Therefore, any coding mutations in mitochondrial DNA will affect the entire electron transfer chain, potentially altering both the assembly and function of the products of numerous nuclear genes in electron transfer chain complexes. Finally, defects in the electron transfer chain can have pleiotropic effects because affecting the entire cellular energetics Alexeyev et al It has been demonstrated by the Framingham Longevity Study of Coronary Heart Disease that longevity is more strongly associated with age of maternal death than that of paternal death, suggesting that mitochondrial DNA inheritance might play an important role in determining longevity Brand et al Even if the matter is still controversial Ross et al , several studies demonstrate that longevity is associated with specific mitochondrial DNA polymorphisms Ivanova et al ; Tanaka et al ; De Benedictis et al The mitochondrial theory of aging is often considered as an extension and refinement of the free radical theory Harman ; Miquel et al Mitochondrial DNA mutations accumulate progressively during life and are directly responsible for a measurable deficiency in cellular oxydative phosphorylation activity, leading to an enhanced reactive oxygen species production.
Supporting the primary importance of mitochondria in the aging process and in determining longevity, it has been documented that several mutagenic chemicals and lipophilic carcinogens eg, polycyclic aromatic hydrocarbons tend to preferentially damage mitochondrial DNA Wunderlich et al ; Allen and Coombs ; Niranjan et al ; Rossi et al It can then be hypothesized that a life-long exposure to these environmental toxins may lead to a preferential accumulation of mitochondrial DNA damage and accelerate aging.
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The superoxide anion radical or superoxide and hydrogen peroxide, respectively the products of the univalent and bivalent reduction of oxygen, are produced during normal aerobic metabolism and constitute physiological intracellular metabolites Cadenas and Davies Several reactions in biological systems contribute to the steady state concentrations of superoxide and hydrogen peroxyde, although mitochondria seem to be quantitatively the most important source Cadenas and Davies Although mild amounts of oxidative damage such as that experienced during exercise training Davies et al may actually be the stimulus for physiological mitochondrial biogenesis, more severe, more extensive, or more prolonged oxidative damage is clearly toxic Cadenas and Davies The gene regulation theory of aging proposes that senescence is the resulting of changes occurring in the gene expression Kanungo ; Weinert and Timiras Although it is clear that many genes show changes in expression with age, it is unlikely that selection could act on genes that promote senescence directly Weinert and Timiras To date, evidence in this field remains controversial, and aging should be more safely considered as a stochastic process, rather than a programmed mechanism directly governed by genes.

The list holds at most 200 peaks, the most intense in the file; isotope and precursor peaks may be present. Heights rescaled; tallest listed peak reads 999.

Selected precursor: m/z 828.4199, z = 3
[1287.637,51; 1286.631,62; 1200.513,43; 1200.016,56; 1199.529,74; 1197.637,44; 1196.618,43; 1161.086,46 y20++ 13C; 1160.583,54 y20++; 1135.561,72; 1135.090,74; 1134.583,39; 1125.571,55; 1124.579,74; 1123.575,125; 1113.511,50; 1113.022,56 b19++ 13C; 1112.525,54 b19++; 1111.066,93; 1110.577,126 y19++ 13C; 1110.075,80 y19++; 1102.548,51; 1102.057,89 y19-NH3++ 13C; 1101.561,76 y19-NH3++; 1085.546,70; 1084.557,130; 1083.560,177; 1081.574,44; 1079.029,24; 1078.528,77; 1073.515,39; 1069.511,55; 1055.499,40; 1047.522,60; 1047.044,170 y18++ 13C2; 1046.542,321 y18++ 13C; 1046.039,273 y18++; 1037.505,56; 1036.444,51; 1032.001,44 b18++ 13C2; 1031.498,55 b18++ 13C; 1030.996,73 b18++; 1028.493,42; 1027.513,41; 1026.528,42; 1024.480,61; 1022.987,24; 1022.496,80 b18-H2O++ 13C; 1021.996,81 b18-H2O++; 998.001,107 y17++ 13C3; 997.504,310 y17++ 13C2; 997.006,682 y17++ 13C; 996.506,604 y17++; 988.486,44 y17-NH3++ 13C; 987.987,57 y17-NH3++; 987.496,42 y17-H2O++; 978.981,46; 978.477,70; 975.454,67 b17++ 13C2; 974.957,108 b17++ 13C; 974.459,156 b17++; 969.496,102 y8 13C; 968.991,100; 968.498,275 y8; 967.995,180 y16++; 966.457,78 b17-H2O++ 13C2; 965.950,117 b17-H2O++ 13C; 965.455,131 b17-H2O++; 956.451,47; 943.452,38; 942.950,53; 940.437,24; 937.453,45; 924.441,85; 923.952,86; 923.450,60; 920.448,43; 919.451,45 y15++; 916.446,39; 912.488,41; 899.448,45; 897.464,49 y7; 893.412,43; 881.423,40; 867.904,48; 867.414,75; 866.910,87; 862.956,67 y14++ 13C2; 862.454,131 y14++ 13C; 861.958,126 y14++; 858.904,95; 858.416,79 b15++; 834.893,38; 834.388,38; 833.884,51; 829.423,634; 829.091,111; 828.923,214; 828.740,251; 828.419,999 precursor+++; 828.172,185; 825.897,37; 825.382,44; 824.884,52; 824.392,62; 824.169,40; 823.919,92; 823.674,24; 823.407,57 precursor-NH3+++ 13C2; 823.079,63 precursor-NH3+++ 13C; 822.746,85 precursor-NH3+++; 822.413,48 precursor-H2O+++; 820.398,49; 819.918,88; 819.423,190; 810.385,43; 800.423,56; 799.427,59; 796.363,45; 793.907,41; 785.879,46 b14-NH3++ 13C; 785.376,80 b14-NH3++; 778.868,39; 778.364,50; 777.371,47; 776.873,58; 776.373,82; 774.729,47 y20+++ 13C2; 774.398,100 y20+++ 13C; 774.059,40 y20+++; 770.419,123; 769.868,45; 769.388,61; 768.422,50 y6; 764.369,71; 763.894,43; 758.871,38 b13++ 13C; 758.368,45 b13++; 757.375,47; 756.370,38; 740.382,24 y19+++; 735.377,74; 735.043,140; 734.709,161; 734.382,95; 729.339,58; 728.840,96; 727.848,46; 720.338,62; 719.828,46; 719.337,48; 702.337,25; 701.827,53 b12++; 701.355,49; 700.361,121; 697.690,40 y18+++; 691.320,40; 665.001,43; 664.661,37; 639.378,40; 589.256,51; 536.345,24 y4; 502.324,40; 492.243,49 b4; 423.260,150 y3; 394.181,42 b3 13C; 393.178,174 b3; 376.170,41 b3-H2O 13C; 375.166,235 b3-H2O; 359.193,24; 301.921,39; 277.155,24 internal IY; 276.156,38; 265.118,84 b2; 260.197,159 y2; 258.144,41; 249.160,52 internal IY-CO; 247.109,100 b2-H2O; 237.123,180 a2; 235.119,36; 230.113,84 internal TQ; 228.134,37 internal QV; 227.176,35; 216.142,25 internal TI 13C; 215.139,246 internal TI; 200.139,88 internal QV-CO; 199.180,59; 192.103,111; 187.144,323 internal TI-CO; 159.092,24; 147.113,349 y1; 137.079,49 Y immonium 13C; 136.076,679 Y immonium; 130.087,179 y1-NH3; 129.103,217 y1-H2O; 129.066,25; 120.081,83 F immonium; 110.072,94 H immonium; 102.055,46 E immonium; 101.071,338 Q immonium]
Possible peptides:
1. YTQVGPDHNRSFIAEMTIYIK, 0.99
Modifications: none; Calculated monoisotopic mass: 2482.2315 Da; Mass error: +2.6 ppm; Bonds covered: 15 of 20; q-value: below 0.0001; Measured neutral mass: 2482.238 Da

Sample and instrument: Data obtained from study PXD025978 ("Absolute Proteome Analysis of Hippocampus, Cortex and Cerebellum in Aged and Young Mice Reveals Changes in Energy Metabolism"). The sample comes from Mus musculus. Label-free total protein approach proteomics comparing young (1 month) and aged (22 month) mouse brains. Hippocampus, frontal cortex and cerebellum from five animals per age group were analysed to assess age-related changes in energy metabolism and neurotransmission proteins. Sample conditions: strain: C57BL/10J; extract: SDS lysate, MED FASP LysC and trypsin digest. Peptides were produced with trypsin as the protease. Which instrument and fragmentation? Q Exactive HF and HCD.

At least 15 different genetic manipulations inducing life extension in organisms such as yeast, fruit flies, nematodes, and mice have been demonstrated Butler et al However, it is still unknown how the proteins coded by these genes are acting in the regulation of longevity. On the other hand, other studies performed using animal models have suggested that genes supposed to be involved in aging are not able to reverse or arrest the inexorable expression of the molecular disorder that is the hallmark of aging Hayflick Because genes do not drive the aging process, an understanding of the human genome, even beyond what is known today, will not provide insights into a process that is random and thermodynamically driven Hayflick Recently, an insulin-like signaling pathway regulating life span in worms, flies, and mice has been identified Tatar et al Life span extension results from the activation of a conserved transcription factor in response to a reduction in insulin-like signaling, suggesting that gene expression can regulate life span.